The Anticipation of Post-Partum Haemorrhage

E. Whittle
1873 BMJ (Clinical Research Edition)  
The pain, however, may be reasonably expected to be occasionally present, in acute and painful diseases of this organ, in one or the other shoulder. As the "head ' of the pancreas is the part most commonly diseased, either the right or left vagus may be affected, according to the lobe attacked; or both nerves, if both lobes suffer. There is confessedly no group of symptoms that can be relied upon as pathognomonic of pancreatic disease pure and simple. I have consulted all the authors within my
more » ... authors within my reach to see if any had noticed the shoulder pain as one feature of the group. The usual account goes to show that the pain is seated in the gland itself, and radiates or extends to the spine, the wall of the chest-often on the right side, and running up as far as the lower part of the shoulder-radiations doubtless along the course of the nerves of the organ back to the solar plexus, and thence to the splanchnic and intercostal nerves, and to the spine. The only authors who, to my knowledge, distinctly mention the shoulder pain in these diseases, are Dr. J. R. \Vardell and Dr. G. Andral. The former, in the third volume of Reynolds's System ofM1edicine, states that, of inflammation of the pancreas, "the cardinal symptoms are a dull, heavy, aching pain, deep down below the centre of the epigastric region, which radiates through to the back, left shoulder, and left lumbar space, simulating the pain experienced in renal calculus." But this pain of the shoulder is not said to be in the top of the shoulder. The pain in pancreatic, as in liver diseases, may perhaps be more frequently discovered on a more attentive and minute examination of the cases as they occur. I cannot say that I have myself had occasion to notice its presence. In splenic diseases, however, the pain is often present.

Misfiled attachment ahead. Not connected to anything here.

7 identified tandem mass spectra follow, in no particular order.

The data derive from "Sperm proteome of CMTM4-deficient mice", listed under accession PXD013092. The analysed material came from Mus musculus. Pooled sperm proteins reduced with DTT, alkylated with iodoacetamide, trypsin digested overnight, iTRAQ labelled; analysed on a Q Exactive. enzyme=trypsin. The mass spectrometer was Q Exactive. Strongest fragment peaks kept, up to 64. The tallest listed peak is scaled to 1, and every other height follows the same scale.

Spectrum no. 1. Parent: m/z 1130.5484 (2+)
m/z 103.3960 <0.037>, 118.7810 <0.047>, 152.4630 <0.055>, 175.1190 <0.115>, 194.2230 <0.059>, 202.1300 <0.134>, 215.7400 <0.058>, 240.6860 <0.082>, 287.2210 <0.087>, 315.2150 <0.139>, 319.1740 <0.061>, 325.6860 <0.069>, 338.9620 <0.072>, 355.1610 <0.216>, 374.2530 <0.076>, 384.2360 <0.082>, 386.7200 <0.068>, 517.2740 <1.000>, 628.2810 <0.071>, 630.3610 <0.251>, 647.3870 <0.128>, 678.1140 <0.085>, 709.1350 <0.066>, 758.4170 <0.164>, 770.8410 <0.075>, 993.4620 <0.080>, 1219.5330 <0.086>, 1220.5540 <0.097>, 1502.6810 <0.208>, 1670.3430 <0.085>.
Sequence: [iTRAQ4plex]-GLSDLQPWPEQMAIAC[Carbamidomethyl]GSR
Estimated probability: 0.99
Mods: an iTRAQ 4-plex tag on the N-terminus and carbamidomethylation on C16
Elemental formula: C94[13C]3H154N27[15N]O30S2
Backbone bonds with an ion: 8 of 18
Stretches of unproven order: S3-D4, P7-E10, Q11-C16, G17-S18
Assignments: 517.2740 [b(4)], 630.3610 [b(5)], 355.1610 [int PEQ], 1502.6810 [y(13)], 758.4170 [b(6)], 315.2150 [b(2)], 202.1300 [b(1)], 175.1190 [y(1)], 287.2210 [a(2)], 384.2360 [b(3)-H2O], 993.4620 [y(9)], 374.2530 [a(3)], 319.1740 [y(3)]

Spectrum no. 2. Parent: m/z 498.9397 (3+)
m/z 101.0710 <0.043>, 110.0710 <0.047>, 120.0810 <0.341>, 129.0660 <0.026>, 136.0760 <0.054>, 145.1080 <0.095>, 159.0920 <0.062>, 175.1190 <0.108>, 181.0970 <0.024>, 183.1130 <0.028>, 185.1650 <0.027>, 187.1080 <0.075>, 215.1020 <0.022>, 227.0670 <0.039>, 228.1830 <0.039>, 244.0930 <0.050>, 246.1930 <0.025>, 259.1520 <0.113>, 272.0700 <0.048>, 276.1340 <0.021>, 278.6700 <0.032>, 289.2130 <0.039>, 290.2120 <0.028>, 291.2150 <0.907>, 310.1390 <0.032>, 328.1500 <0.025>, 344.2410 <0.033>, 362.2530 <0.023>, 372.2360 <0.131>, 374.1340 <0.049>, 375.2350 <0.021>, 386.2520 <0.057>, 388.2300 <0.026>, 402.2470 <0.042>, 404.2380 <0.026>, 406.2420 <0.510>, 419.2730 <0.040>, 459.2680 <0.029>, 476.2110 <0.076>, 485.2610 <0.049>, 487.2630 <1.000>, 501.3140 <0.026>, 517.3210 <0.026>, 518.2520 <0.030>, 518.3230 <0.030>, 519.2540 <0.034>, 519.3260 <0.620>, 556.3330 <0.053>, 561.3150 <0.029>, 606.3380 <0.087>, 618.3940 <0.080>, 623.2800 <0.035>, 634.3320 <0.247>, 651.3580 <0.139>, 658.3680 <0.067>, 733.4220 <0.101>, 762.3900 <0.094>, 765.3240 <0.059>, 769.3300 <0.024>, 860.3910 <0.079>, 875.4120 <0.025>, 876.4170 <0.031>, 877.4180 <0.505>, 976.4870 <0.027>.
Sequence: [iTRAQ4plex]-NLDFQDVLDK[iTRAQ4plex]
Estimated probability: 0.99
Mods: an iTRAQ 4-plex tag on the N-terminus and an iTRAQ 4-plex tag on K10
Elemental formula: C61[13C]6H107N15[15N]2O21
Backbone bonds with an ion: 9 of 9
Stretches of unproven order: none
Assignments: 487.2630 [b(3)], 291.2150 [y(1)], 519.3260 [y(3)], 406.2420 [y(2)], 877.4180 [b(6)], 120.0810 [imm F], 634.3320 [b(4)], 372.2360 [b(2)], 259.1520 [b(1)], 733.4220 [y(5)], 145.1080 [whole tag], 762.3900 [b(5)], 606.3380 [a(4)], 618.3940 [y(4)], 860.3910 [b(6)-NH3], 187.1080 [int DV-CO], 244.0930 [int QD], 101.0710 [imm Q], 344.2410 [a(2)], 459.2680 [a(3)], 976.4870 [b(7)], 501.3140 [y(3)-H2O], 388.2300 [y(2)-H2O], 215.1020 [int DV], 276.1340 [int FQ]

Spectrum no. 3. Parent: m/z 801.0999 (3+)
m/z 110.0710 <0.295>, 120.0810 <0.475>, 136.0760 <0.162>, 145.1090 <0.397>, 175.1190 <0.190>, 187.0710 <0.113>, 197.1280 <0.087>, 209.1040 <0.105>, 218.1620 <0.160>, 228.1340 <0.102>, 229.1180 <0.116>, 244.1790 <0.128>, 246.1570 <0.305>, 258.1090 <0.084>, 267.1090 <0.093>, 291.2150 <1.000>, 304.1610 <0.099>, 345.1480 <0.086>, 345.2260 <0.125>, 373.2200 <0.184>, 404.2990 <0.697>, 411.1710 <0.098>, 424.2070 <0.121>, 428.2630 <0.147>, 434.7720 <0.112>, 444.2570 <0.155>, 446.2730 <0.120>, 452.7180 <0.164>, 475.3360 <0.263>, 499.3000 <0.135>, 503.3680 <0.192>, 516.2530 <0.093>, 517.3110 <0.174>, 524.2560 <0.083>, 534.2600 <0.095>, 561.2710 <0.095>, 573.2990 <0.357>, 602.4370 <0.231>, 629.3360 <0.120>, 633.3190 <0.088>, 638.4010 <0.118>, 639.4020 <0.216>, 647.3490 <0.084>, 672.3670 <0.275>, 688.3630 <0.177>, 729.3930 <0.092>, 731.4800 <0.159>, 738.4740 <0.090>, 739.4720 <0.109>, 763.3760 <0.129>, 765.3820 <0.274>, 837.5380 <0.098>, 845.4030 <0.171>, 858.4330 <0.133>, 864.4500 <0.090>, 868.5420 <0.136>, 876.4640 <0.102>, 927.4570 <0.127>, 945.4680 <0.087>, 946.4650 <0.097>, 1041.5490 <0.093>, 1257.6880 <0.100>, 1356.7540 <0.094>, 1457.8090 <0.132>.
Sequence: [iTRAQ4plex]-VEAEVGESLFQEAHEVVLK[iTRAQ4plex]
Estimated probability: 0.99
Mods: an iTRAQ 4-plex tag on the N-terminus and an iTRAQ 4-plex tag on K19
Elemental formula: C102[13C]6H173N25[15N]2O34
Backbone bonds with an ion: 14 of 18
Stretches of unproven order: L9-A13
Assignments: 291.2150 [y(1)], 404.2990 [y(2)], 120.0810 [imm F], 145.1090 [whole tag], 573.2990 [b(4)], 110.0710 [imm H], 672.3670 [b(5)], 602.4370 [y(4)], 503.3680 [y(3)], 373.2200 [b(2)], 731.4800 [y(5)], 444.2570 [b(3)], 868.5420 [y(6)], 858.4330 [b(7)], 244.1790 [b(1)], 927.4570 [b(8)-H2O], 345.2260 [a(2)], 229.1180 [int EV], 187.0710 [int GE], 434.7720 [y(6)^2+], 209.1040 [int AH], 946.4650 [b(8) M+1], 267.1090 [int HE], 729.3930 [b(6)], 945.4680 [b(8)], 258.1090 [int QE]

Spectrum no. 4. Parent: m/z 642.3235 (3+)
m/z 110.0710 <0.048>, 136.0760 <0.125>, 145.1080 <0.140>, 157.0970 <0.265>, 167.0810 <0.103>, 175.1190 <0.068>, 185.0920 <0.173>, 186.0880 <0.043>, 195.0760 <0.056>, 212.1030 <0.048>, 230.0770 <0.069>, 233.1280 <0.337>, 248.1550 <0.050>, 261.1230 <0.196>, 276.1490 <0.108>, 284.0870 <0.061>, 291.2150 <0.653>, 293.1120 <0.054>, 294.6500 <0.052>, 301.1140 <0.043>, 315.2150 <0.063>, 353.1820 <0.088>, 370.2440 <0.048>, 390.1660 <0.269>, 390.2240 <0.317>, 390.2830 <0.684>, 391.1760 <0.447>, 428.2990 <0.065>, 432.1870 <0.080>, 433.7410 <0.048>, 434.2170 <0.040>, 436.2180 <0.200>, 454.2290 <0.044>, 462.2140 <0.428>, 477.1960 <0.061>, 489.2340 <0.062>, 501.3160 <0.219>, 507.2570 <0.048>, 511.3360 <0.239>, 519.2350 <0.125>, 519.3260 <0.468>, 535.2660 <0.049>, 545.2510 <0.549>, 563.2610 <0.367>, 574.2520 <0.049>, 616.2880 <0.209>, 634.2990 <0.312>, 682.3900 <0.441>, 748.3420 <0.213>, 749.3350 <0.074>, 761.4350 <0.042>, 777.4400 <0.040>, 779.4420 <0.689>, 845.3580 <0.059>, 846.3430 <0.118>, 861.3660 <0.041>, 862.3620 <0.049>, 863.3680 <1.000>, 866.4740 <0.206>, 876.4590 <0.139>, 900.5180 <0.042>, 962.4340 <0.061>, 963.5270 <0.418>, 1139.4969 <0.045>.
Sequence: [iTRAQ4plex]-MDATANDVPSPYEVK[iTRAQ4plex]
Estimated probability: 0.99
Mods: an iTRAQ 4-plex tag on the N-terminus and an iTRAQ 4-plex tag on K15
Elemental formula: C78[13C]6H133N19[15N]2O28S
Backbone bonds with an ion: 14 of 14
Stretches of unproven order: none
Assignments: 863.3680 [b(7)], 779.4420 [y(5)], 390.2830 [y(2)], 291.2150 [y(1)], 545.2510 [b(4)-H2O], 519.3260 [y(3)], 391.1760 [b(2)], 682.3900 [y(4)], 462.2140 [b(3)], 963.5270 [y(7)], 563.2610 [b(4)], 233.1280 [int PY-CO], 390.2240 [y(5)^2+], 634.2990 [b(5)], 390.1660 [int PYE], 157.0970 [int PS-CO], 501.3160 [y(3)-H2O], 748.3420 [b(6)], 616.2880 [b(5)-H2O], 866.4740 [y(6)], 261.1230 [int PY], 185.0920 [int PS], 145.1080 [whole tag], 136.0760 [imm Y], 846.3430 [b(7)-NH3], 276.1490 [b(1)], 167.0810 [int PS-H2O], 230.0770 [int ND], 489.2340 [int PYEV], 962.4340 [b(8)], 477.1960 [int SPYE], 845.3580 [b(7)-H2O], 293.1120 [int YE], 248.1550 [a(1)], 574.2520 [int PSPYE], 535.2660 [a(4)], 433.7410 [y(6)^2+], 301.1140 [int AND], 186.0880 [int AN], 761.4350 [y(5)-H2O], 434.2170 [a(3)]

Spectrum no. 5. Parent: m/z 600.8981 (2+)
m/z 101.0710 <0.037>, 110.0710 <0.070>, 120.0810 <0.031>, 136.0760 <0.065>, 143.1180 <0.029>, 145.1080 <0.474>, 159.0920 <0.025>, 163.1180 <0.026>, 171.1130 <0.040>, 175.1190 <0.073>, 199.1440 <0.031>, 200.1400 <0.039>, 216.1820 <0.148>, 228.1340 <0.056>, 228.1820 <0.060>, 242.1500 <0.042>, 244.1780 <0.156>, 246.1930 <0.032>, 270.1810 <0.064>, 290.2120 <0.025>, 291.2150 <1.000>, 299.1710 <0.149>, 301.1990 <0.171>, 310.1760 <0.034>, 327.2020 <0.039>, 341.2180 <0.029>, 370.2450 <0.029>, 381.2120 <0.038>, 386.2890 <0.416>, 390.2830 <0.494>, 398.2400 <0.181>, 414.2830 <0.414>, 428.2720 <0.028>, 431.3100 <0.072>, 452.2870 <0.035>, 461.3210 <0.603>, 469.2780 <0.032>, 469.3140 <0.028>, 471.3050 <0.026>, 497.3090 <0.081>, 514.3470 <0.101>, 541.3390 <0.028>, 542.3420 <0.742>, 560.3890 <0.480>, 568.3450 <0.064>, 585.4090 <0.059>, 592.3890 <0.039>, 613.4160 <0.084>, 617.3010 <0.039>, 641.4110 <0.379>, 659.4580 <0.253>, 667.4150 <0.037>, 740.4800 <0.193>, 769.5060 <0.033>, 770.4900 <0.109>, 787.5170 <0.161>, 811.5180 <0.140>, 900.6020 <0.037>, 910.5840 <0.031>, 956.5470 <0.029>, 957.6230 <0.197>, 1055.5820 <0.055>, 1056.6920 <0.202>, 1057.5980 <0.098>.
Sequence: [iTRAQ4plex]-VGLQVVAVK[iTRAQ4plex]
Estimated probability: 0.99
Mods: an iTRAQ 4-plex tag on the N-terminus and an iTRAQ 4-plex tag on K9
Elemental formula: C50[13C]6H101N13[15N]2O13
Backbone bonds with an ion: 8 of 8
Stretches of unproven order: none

doi:10.1136/bmj.2.665.370 fatcat:lhe2ymmrhfdblbfkz23zqx6iwu